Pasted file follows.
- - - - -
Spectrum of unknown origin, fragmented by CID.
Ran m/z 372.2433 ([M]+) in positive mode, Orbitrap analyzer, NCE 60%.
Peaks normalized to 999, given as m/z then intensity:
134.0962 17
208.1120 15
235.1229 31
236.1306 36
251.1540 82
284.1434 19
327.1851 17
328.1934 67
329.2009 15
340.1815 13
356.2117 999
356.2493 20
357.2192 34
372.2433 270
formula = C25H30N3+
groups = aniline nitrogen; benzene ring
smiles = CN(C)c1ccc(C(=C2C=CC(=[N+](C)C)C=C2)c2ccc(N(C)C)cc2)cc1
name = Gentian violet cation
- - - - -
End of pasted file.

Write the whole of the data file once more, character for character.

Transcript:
Spectrum of unknown origin, fragmented by CID.
Ran m/z 372.2433 ([M]+) in positive mode, Orbitrap analyzer, NCE 60%.
Peaks normalized to 999, given as m/z then intensity:
134.0962 17
208.1120 15
235.1229 31
236.1306 36
251.1540 82
284.1434 19
327.1851 17
328.1934 67
329.2009 15
340.1815 13
356.2117 999
356.2493 20
357.2192 34
372.2433 270
formula = C25H30N3+
groups = aniline nitrogen; benzene ring
smiles = CN(C)c1ccc(C(=C2C=CC(=[N+](C)C)C=C2)c2ccc(N(C)C)cc2)cc1
name = Gentian violet cation